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Volume 23 Issue 12 (December 2013)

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The Need for Geologists in Sustainable Development

Germán Mora*

Director, Environmental Studies Program, Goucher College, Baltimore, Maryland 21204, USA


The challenges facing our society to become more sustainable are large and require inter- and trans-disciplinary approaches. Although geologists possess specialized problem-solving skills that make us well-suited to help society move toward more sustainable practices, we tend to be underrepresented in relation to other disciplines in national and global debates on sustainable development. This underrepresentation calls for broad-scale educational and professional training opportunities to increase our engagement with these issues, and sustainability science, in particular, provide a means to advance the involvement of geologists in these discussions.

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Manuscript received 26 April 2013; accepted 23 July 2013

doi: 10.1130/GSATG185GW.1

Societal problems related to the preservation of the environment in particular and to sustainable development in general are inherently complex. This complexity is partly due to the nonlinear response of environmental and societal systems to actions rooted in historical contexts that were precipitated by multiple groups of people who can be autonomous and adaptive (Levin, 1999). Further complexity results from lag times between the initiation of an action by these autonomous individuals and the occurrence of measurable responses by environmental and societal systems, as well as feedback mechanisms that could either amplify or dampen these responses. This complexity requires innovative approaches and solutions involving multiple disciplines in the technological, natural, and social sciences. Although some important steps have recently been taken, geologists tend not to be engaged in these discussions, despite skills and proficiencies that permit us to tackle these complex issues. One mechanism that could address this gap is the inclusion of sustainability science in geology curricula and in professional development opportunities to facilitate the emergence of a new generation of professionals well-versed in understanding and addressing sustainability issues.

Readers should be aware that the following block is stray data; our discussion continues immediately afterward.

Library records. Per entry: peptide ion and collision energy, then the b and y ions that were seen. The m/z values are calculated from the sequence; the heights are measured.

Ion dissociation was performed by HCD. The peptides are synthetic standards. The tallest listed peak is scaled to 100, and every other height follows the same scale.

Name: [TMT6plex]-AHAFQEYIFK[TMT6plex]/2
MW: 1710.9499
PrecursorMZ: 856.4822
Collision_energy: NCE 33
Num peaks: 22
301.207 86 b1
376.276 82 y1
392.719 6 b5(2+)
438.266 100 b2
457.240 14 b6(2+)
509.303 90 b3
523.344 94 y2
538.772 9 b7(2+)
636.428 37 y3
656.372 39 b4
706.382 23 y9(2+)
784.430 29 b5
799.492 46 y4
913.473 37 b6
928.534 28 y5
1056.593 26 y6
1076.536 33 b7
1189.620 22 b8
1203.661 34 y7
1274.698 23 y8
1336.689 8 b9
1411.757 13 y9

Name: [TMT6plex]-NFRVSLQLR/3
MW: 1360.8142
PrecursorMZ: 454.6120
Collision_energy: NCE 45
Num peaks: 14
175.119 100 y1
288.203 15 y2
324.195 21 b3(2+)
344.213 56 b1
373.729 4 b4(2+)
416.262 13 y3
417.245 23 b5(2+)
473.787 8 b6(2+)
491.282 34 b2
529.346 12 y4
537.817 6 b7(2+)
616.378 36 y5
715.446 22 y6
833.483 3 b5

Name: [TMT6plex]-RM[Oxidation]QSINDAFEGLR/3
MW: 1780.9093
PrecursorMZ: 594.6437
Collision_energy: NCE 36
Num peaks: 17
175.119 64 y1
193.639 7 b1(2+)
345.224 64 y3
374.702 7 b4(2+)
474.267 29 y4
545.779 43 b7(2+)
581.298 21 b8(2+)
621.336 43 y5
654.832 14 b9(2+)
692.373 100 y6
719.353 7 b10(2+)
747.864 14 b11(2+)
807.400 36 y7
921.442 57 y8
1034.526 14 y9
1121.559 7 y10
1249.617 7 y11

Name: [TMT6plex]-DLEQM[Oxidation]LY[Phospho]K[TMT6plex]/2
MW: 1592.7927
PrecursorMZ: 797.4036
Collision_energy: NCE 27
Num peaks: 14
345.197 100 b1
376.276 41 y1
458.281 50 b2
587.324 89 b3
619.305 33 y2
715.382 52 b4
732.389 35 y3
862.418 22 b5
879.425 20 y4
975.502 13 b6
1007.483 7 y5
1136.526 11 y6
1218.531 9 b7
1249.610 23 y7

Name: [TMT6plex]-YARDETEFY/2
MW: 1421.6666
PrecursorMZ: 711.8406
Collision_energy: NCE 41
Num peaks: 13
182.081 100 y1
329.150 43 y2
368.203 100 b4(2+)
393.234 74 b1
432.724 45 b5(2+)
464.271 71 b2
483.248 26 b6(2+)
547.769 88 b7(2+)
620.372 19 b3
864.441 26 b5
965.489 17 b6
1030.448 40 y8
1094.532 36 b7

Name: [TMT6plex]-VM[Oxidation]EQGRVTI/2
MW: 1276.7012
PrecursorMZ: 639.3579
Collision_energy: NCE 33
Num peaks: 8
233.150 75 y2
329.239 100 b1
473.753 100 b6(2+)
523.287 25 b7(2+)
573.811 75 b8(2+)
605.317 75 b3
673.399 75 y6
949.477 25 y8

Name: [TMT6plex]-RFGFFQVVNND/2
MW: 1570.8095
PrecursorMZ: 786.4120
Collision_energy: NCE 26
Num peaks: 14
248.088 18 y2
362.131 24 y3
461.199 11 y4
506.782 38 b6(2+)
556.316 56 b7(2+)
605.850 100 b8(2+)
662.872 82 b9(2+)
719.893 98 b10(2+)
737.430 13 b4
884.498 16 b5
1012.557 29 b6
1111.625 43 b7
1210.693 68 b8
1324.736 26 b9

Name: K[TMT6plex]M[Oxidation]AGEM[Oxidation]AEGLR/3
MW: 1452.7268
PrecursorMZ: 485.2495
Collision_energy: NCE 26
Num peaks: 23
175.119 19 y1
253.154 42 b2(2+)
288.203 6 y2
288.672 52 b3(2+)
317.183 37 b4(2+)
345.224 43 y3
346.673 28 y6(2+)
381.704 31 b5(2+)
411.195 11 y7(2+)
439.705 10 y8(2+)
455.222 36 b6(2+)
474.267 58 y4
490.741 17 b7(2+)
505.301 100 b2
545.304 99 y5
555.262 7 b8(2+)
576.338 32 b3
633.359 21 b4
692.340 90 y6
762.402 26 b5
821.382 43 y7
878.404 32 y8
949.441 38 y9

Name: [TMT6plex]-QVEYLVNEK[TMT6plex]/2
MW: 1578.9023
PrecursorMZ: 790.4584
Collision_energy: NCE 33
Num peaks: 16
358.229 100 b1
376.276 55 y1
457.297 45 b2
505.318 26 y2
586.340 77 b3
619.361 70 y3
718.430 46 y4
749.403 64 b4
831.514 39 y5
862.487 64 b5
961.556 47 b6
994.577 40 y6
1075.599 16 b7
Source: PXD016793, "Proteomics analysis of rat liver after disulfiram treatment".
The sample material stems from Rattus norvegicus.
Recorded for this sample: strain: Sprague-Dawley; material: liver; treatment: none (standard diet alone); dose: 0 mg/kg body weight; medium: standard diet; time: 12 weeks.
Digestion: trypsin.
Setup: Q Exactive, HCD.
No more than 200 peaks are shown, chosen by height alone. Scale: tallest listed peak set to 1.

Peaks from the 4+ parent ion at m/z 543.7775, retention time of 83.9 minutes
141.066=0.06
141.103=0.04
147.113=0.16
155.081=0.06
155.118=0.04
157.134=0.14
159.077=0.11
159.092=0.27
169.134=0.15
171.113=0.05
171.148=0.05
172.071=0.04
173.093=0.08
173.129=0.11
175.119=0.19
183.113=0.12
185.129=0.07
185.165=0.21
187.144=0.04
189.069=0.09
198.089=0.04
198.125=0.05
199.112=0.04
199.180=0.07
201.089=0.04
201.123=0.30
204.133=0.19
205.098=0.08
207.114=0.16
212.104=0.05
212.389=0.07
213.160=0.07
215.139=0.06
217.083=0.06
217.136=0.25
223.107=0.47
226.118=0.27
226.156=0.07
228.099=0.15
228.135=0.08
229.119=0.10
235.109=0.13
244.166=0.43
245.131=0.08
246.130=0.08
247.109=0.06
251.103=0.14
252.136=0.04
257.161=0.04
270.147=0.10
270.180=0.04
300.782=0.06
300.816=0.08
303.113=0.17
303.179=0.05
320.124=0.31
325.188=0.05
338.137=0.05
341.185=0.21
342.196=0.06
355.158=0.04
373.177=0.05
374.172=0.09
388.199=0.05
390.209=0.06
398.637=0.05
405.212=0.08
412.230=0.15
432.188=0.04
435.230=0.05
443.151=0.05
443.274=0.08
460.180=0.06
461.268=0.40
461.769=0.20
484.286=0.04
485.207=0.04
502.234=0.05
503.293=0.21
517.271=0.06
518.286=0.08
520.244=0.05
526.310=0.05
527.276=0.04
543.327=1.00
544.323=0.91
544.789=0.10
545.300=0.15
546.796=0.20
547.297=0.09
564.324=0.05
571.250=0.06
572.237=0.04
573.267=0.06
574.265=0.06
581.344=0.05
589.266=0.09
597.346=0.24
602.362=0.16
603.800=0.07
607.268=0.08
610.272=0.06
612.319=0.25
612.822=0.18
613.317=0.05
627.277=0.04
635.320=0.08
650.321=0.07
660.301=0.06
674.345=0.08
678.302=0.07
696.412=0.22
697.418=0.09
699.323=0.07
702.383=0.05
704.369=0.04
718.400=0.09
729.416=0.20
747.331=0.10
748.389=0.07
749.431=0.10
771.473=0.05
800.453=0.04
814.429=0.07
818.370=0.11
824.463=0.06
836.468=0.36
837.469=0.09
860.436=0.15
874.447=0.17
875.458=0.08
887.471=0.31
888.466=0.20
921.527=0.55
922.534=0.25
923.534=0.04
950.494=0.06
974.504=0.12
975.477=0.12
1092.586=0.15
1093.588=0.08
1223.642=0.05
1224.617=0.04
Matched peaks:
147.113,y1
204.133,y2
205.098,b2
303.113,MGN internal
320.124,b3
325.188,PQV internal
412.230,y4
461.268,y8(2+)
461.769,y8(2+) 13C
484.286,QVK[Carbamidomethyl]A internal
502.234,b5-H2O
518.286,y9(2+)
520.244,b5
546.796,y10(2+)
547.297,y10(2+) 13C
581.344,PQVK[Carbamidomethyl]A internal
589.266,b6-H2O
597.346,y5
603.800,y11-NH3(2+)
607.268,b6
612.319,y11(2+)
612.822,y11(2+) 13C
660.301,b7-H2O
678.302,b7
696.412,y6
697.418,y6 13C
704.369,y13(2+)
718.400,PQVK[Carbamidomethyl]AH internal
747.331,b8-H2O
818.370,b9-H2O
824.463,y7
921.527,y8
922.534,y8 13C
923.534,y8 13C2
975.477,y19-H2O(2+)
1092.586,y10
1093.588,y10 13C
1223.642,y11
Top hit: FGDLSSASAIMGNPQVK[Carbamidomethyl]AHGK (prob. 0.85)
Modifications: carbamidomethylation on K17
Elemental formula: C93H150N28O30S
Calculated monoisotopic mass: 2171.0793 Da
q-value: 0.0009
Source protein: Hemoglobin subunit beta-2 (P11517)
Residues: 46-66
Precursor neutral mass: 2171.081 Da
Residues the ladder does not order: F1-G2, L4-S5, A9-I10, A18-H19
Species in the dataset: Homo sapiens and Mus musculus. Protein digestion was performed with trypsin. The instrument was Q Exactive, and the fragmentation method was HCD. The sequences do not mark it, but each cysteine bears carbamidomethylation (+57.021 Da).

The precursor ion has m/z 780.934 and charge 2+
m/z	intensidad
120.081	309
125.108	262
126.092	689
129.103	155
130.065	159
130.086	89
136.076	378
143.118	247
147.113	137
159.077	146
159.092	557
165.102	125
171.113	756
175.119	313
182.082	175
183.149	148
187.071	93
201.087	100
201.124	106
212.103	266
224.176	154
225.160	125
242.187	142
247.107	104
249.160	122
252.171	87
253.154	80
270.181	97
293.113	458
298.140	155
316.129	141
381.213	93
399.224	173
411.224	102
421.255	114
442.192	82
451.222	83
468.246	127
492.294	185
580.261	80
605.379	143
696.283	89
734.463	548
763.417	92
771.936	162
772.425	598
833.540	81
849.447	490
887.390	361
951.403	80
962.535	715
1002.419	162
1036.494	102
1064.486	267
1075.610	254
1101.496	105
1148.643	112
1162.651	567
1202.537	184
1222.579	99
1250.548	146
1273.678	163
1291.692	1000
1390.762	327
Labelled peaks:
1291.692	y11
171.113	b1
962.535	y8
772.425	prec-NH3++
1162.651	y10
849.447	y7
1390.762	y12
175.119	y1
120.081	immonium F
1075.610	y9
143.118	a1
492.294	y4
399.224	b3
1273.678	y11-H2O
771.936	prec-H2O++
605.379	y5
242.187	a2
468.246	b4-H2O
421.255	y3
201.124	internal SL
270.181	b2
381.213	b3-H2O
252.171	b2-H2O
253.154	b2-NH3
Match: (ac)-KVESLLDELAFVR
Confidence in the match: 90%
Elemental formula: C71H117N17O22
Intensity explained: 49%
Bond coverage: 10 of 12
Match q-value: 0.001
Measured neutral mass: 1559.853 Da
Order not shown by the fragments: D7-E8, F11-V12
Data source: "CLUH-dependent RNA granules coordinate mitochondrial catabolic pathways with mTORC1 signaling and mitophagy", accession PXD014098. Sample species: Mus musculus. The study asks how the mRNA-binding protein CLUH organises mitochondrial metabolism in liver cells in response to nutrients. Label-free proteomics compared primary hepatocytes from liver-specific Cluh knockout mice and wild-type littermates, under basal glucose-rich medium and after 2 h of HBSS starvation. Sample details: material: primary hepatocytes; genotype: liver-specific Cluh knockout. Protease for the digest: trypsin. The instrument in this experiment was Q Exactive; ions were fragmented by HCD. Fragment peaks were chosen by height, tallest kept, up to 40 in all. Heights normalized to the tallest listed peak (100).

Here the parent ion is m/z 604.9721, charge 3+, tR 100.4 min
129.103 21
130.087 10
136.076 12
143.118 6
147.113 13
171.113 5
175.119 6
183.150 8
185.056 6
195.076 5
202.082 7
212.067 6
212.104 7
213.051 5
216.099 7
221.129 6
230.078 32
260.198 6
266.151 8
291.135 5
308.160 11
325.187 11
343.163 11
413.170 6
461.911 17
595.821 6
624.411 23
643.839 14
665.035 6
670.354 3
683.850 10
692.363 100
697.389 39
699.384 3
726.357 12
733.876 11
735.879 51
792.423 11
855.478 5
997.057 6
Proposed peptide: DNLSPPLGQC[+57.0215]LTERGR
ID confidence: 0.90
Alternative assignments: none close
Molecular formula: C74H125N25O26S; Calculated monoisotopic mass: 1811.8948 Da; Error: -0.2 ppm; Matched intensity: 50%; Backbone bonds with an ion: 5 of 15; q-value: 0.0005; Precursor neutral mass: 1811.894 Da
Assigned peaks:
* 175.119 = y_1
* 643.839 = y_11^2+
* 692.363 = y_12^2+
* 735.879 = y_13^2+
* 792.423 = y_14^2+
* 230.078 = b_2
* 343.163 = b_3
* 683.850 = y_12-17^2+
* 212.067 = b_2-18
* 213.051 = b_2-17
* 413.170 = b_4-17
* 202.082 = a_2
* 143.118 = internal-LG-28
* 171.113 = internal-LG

Sustainability science is a fairly new field of study that started in the mid-1980s and reached consensus in terms of its goals and approaches by the early 2000s (Bettencourt and Kaurc, 2011). Some researchers initially defined it as the study of the interactions between human and environmental (earth) systems, but more recently scholars have defined it as a type of applied science, in the vein of agricultural and health sciences, that seeks societal action to preserve environmental integrity through the use and application of scientific knowledge (e.g., Kates, 2011). Rather than being characterized by distinct methodologies, approaches, or questions, what differentiates sustainability science from other academic fields is its search for solutions to sustainability issues. Consequently, sustainability science requires the use of context-specific methodologies from multiple disciplines to perform a careful examination of phenomena linked to societal and natural dimensions. It also involves the postulation of working hypotheses that explain the observed phenomena and, equally important, the development of workable solutions that could address these phenomena within human timescales.